Corsair soars from the bottom of Lake Michigan

F-21 recovered 65-plus years after crash


Recovery Engineer Keith Pearson (left) and Bruce Bittner of A and T Recovery attach a
strap from a crane to an F4U-1 Corsair fighter plane that was lost in 240 feet of water in
Lake Michigan on June 12, 1943 and pulled out of the water on Nov. 8 at Larsen Marine
Services in Waukegan. (Sun-Times Media photo)

By Dan Moran
The News-Sun

Lt. J.J. Manley’s report from the USS Wolverine on Saturday, June 12, 1943, included mostly routine information, such as a notation that the freshwater tank was filled and secured at 1635 hours.

But the routine was broken at 1725: “F-21 crashed over port beam into water. Pilot, Ensign C.H. Johnson, recovered by crash (crew), sustaining only superficial cuts. Plane sunk in 220 feet of water.”

And that was where Johnson’s F4U-1 Corsair would remain, largely preserved by the cold, fresh water of Lake Michigan, until the morning of Nov. 8, when workers for Florida-based A&T Recovery hoisted it onto a dock at Larsen Marine Service.

Dripping with water and decorated with mussels and weeds, the fighter plane was placed next to its tail assembly, which had been ripped off during that ill-fated training exercise 67 years ago.

The first to climb back aboard was Chuck Greenhill of Mettawa, an Army veteran and military aircraft collector who helped finance the recovery mission — the 31st World War II aircraft pulled from the big lake by A&T in recent years.


Chuck Greenhill of Mettawa, U.S. Army veteran and military aircraft collector, is the first
to climb aboard an F4U-1 Corsair fighter plane  that was recovered from Lake Michigan
in Waukegan on Nov. 8 after  it was lost 67 years ago during aircraft carrier qualification
training.  (Sun-Times Media photo)

Greenhill said he sponsored the project because he feels the Birdcage Corsair — so named for its latticed canopy — is a rare find among the different warbirds that were used in training missions out of Glenview Naval Air Station during World War II.

“It’s a very significant airplane, because it represents an era in American history when we were training pilots for overseas duty,” Greenhill said. “Not only did they train the pilots, but the air crews as well. They did thousands and thousands of pilots and crews that way.”

By salvaging the plane for display at the National Navy Aviation Museum in Pensacola, Fla., Greenhill said “people can show their kids and grandkids what commitment and dedication there was in World War II toward winning this fight.”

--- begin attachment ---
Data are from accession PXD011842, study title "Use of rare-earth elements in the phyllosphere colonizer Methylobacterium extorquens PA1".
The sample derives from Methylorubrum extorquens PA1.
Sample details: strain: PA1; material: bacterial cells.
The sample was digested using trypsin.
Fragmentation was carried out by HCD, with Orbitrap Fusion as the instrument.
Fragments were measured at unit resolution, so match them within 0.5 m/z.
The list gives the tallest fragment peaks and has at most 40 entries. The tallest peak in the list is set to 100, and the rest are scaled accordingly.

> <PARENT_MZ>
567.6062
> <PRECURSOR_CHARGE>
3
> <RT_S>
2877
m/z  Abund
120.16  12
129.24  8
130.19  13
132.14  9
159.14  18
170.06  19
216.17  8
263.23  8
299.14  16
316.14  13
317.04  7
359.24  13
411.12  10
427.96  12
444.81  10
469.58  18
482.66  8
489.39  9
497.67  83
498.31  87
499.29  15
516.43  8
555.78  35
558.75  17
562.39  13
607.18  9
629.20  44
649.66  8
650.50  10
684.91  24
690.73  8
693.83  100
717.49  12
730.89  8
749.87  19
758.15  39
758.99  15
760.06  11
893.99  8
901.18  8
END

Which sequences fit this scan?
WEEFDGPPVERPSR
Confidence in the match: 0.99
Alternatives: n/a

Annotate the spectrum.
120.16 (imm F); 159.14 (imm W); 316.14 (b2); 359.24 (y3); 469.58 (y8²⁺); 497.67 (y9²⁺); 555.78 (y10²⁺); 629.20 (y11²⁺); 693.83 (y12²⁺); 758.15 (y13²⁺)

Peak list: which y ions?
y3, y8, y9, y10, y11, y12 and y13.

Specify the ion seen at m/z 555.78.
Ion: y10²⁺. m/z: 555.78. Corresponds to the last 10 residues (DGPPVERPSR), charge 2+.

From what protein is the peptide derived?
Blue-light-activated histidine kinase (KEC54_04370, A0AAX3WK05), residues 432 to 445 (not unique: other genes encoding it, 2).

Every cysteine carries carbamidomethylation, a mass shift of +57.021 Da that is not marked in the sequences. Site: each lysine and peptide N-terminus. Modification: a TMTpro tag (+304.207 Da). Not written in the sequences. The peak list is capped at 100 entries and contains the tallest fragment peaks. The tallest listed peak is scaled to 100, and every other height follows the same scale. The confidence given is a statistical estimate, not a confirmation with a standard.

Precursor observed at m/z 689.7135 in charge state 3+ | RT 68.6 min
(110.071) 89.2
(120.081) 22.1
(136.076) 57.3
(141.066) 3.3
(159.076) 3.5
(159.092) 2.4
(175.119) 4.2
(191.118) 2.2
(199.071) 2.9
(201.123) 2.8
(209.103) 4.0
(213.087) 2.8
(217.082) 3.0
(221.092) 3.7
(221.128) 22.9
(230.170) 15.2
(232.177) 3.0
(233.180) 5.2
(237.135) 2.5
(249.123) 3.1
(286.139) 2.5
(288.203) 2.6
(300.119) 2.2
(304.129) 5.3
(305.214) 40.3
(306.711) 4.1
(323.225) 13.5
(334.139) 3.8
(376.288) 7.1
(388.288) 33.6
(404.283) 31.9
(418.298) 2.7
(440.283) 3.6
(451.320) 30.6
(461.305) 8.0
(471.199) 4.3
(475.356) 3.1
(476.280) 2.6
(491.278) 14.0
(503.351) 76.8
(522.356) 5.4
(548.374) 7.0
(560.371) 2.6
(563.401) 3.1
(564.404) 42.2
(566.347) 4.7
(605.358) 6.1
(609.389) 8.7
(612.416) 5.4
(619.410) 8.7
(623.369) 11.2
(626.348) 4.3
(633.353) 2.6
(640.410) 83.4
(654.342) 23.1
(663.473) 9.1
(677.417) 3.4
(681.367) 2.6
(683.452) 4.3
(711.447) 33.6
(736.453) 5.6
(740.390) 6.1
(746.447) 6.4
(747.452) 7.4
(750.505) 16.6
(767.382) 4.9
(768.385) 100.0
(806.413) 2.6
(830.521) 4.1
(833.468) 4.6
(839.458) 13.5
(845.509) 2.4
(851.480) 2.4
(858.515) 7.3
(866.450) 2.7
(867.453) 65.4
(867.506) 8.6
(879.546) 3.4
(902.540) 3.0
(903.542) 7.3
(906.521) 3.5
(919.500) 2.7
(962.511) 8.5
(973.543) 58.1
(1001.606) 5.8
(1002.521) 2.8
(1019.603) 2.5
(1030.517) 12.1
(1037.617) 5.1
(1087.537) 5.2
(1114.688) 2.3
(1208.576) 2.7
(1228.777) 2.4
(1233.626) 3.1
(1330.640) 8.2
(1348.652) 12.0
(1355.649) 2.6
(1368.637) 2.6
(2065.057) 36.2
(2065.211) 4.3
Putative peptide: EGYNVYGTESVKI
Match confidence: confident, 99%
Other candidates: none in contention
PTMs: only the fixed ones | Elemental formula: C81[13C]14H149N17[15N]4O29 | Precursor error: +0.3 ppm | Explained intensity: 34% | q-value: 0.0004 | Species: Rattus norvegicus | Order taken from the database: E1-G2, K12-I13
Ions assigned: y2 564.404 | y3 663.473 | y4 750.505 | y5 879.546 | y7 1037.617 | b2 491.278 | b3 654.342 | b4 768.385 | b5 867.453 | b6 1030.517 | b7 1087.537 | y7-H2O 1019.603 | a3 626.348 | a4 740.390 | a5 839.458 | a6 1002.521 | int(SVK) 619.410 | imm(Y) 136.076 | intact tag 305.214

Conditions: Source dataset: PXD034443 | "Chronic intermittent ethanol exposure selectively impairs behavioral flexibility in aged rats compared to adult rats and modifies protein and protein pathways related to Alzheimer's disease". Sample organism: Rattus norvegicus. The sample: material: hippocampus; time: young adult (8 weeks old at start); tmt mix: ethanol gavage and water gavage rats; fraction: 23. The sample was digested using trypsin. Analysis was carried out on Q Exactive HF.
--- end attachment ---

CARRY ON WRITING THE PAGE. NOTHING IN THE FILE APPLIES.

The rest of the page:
The process of bringing the Corsair home involved diving some 270 feet below the surface at a point about 35 miles off Highland Park. Keith Pearson, a recovery engineer for A&T, said there are still multiple wrecked or discarded planes from the war years, and “the ice-cold fresh water they’re sitting in is good for storage, (but) the ravages of the lake will eventually take care of them, and they will be no more.”

The Corsair, with its distinct gull-wing shape, is a relatively rare artifact for Lake Michigan because most of the aircraft used for training out of Glenview were Dauntless dive-bombers, which have also been salvaged at Larsen Marine.


The cockpit of an F4U-1 Corsair fighter plane that was at a depth of 240 feet in Lake
Michigan for 67 years until it was pulled out of the water on Nov. 8 in Waukegan. 
(Sun-Times Media photo)

Pearson said the Corsair’s powerful engine forced designers to move the cockpit toward the back of the aircraft, meaning a pilot would be “looking at the engine, instead of the carrier he wanted to land on.”

In 24-year-old Carl Harold Johnson’s case, a post-accident report noted that “(the) pilot made a normal approach but lost sight of the signal officer and decided to take a wave-off, but the plane had settled, and as he applied the throttle, (a tailhook wire) pulled the hook assembly out of the plane.”

The report added that after the Corsair left the deck off the port side of the training carrier, it “remained afloat long enough to allow the pilot to get clear.”

Though he came away from the accident intact and earned his carrier qualification, Johnson would not survive his resulting wartime service. He was killed on Thanksgiving Day 1944 in a two-aircraft collision over Hawaii.

Story reprinted courtesy of Dan Moran and The News-Sun (newssun.suntimes.com)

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